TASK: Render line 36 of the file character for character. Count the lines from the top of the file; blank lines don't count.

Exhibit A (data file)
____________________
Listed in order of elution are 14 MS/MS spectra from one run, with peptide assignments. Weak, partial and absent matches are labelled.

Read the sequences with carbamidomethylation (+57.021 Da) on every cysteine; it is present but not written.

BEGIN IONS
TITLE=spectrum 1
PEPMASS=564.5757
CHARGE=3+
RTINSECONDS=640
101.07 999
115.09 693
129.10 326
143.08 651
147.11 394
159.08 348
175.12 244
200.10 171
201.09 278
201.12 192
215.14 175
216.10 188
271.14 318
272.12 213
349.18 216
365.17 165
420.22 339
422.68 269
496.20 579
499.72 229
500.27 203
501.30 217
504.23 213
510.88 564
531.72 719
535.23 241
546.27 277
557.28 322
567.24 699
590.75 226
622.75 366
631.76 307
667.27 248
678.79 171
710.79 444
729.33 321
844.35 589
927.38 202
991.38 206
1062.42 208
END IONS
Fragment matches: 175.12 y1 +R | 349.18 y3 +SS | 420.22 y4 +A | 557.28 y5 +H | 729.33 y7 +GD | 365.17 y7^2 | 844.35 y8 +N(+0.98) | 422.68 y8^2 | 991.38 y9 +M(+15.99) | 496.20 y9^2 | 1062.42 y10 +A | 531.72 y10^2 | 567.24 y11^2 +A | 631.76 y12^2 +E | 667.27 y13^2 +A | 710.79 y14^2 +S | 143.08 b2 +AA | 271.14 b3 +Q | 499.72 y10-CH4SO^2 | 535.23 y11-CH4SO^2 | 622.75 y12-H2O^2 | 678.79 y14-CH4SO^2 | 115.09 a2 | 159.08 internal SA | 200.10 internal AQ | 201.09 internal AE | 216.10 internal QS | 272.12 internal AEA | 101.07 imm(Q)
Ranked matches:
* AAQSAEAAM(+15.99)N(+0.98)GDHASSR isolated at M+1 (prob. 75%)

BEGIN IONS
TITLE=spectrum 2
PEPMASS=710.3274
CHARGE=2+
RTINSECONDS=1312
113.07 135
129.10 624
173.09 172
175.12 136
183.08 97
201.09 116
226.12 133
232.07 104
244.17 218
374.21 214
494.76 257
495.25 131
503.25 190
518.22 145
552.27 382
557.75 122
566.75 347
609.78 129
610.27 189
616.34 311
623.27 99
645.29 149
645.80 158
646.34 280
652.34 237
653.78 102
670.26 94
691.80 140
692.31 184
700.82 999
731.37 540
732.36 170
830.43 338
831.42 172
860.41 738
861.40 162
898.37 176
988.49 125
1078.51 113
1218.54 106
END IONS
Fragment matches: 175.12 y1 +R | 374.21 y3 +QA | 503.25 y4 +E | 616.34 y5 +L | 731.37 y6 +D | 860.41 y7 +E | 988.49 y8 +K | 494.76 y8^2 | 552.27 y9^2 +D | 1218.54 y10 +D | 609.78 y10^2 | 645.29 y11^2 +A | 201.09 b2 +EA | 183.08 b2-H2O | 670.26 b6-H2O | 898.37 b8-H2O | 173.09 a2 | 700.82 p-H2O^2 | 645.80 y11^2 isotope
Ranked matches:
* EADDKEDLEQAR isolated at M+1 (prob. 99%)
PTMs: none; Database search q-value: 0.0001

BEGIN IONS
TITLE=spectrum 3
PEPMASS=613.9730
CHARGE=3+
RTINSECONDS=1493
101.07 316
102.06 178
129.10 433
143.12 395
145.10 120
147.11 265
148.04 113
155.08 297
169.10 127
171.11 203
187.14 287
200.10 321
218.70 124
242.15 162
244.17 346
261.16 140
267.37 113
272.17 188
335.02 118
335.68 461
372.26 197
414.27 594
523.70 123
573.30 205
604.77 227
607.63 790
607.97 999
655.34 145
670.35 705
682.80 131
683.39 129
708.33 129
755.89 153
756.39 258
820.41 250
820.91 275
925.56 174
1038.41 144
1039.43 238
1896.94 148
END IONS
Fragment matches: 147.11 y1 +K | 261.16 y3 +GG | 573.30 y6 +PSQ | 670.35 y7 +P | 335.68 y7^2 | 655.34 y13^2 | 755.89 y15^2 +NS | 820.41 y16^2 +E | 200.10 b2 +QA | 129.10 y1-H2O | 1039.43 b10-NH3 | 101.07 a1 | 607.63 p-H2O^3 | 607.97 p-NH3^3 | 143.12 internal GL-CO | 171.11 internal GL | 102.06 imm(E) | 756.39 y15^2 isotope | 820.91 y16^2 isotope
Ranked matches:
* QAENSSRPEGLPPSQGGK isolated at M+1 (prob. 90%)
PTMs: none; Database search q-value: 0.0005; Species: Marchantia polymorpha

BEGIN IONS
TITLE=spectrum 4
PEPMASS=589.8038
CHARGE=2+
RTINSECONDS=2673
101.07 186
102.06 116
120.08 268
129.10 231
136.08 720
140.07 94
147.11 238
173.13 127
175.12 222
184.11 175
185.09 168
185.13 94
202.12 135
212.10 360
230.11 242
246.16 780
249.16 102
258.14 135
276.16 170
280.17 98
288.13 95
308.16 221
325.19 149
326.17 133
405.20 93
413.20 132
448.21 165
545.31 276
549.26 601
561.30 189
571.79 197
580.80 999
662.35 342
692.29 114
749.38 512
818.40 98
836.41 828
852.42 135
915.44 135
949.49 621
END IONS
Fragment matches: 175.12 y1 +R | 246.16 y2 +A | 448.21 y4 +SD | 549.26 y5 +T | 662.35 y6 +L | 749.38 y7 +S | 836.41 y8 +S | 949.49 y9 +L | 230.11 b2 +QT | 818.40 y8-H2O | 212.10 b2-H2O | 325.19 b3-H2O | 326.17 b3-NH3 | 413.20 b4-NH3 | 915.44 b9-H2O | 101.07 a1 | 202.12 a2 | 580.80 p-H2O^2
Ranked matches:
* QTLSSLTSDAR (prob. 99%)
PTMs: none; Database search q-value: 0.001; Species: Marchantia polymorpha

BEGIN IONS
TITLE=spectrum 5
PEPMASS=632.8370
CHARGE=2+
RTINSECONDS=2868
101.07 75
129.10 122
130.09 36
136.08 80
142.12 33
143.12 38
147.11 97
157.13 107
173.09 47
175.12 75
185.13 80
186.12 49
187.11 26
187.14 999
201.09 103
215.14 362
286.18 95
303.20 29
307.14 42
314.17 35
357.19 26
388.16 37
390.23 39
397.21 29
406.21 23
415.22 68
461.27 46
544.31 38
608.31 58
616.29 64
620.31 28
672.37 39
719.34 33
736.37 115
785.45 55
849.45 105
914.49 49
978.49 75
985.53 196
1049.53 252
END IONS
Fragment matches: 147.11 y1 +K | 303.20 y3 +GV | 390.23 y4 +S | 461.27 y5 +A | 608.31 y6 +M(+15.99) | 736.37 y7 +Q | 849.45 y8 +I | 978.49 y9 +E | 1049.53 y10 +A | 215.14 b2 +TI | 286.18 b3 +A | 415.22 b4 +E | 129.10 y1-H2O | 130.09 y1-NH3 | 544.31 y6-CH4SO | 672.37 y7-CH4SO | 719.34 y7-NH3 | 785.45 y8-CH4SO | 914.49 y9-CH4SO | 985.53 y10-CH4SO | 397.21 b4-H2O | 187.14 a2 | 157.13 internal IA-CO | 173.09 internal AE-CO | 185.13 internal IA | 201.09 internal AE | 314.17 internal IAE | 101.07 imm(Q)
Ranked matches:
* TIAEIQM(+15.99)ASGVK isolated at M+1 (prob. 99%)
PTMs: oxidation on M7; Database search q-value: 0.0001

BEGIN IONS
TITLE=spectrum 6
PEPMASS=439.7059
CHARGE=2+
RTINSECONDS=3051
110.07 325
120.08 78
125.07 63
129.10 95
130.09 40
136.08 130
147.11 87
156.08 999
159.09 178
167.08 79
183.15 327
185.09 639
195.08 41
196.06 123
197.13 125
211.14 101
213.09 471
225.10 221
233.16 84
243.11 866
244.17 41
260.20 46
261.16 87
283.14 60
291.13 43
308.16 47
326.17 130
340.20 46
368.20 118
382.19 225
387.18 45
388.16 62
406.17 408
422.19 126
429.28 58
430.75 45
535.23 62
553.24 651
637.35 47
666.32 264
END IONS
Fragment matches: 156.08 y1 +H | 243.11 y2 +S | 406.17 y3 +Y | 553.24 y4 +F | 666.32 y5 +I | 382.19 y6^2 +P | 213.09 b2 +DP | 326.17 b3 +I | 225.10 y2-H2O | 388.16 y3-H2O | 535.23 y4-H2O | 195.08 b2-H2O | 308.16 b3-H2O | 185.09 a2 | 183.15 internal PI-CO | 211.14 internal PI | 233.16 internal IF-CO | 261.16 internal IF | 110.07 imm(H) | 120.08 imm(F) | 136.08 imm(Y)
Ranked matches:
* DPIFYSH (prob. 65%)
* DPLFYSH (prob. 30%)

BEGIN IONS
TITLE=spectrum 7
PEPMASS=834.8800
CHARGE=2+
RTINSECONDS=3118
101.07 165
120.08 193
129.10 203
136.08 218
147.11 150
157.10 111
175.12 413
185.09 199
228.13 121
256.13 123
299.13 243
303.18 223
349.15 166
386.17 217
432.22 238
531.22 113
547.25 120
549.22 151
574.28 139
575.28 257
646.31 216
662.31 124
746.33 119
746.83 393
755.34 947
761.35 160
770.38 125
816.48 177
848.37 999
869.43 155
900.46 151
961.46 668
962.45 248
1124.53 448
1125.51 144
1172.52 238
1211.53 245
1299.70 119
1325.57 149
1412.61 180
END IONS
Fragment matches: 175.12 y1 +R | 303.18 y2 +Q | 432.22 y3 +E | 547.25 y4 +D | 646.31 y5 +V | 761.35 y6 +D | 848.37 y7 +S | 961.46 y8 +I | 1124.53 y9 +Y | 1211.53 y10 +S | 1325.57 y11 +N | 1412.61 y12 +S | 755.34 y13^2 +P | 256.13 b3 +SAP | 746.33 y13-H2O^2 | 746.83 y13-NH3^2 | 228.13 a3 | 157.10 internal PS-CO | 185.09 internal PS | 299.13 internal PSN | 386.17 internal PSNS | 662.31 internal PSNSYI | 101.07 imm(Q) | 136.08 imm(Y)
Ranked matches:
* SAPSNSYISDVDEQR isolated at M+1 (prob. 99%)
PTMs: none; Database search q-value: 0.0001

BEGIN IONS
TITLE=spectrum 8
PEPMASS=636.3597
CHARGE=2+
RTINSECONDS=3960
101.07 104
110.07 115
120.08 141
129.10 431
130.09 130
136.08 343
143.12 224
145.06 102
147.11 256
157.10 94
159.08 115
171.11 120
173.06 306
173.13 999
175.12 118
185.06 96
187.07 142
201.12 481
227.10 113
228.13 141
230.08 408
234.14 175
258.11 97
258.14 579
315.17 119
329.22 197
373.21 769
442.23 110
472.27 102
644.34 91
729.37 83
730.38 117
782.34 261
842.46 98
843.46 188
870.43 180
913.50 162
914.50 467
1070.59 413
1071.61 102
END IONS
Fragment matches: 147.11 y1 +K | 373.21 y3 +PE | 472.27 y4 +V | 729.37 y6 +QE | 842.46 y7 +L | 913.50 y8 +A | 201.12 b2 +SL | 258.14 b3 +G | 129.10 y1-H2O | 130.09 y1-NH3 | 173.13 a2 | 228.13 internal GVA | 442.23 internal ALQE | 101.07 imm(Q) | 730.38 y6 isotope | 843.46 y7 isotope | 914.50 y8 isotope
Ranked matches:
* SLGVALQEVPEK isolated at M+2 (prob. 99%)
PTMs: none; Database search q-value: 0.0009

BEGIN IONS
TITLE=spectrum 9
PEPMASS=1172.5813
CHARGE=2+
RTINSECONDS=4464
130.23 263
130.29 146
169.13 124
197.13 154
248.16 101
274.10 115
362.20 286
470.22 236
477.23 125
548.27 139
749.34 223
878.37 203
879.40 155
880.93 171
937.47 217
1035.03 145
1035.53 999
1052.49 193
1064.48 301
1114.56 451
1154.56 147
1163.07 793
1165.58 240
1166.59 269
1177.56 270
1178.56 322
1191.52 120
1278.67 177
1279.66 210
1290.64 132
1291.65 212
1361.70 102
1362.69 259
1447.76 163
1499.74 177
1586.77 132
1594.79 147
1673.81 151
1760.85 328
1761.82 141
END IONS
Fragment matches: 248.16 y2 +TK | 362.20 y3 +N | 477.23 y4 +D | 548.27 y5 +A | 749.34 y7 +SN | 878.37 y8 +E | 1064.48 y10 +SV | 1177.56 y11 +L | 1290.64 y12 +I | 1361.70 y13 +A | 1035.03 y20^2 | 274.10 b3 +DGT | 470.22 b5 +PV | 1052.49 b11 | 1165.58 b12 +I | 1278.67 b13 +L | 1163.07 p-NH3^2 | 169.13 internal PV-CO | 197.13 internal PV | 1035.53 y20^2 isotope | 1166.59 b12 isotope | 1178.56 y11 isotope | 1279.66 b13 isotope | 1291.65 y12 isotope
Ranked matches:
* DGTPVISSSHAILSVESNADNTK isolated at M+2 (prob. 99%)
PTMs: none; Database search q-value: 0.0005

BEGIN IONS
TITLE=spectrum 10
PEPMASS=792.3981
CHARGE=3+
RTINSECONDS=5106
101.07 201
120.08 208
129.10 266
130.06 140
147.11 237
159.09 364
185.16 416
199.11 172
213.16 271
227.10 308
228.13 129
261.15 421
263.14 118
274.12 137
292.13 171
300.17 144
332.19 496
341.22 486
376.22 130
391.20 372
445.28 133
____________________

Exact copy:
567.24 699